Cholesterol—The Hype and the Myth
From The Blood Code
You will notice that little attention is placed on total and LDL cholesterol in The Blood Code. That is because it’s not an accurate or helpful indicator of your health and longevity.[i] A 2009 American Medical Association (AMA) publication stated that all physicians should be running blood tests such as insulin to identify those patients at risk for high blood pressure and heart disease.[ii] Years have passed, and cholesterol still dominates the market and conversation, in large part due to the marketing of statin medications, the most financially lucrative drug class to have ever hit the market worldwide.
Statins, the drugs that lower cholesterol, have enjoyed nearly two decades’ worth of publicity in which billions upon billions of dollars have been spent in advertising campaigns to convince you and your doctor that you will reduce your risk of heart attack and stroke if you take the medication. The fact is that only about 1 percent of high-risk people taking the drug will reduce their stroke or heart attack incidence. Women, and those over the age of seventy, don’t even get the 1 percent reduction. And one more thing: Studies show that those who take the drug don’t live longer, so apparently, they die more often from other stuff.[iii]
I love science and the rational interpretation that must be exercised when evaluating research. The pharmaceutical industry has creatively packaged statistics into brochures and commercials, and they are really good at it. In my experience, when a drug goes generic, the industry spin stops, and some of the truth begins to come out. In the case of statins, Pfizer’s blockbuster statin drug, Lipitor, went generic in January of 2012.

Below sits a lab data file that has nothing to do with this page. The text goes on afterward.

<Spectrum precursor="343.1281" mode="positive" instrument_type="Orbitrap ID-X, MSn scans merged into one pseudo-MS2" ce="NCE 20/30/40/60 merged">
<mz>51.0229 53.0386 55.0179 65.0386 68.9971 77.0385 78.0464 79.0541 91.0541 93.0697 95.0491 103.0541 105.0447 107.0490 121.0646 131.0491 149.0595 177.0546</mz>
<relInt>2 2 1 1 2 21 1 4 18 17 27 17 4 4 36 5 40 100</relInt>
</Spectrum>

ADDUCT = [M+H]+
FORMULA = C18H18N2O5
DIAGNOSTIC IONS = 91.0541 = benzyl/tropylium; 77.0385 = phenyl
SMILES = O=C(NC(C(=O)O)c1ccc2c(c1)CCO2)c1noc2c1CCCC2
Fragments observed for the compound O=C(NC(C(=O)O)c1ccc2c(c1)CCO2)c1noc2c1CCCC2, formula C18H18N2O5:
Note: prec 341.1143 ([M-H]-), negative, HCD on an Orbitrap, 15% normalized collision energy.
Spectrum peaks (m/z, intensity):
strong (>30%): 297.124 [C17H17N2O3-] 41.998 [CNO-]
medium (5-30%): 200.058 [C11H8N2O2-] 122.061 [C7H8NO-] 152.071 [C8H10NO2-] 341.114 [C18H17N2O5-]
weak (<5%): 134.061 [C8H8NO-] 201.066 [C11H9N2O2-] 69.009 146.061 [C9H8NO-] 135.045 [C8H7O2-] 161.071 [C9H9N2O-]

Here are some headlines from WebMD from the months that followed generic licensing of statin medications.
- February 28, 2012: fda adds warnings to statin label: diabetes, memory loss, high blood sugars by Reed Miller
- June 11, 2012: statins linked to fatigue in randomized study by Sue Hughes
- August 13, 2012: statins linked with development of cataracts by Michael O’Riordan
- August 22, 2012: statin potency linked with muscle weakness by Nancy A. Melville
- March 1, 2013: statin therapy and the risk for diabetes among adult women: do the benefits outweigh the risk? by Yunsheng Ma, et al.
- June 5, 2013: statins linked with risk of musculoskeletal injury by Michael O’Riordan
Despite damaging side effects, statin-type cholesterol-lowering medication has been prescribed with abandon for two decades, and yet scientific evidence does not show any significant reduction in death rates for those using the drug for primary prevention of heart attack and stroke.[iv]
Once you depart from the LDL cholesterol fixation, you can appreciate the other parts of your Blood Code that realistically signify your path to health and longevity: TG:HDL, insulin, HOMA-IR, and body fat distribution.
[i] Sinatra, S., Bowden, J. The Great Cholesterol Myth: Why Lowering Your Cholesterol Won’t Prevent Heart Disease-and the Statin-Free Plan That Will, Fair Winds Press, 2012.
[ii] Forman, J., et al. Uric acid and insulin sensitivity and risk of incident hypertension. Arch Intern Med. 2009; 169(2):155–62.
[iii] Jackson, P., et al. Statins for primary prevention: At what coronary risk is safety assured? British Journal of Clinical Pharmacology, 2001 52:439–46.
[iv] Abramson, J., Wright, J. Are lipid-lowering guidelines evidence-based? Lancet, vol. 369, 2007 Jan 20; 369(9557):168–9.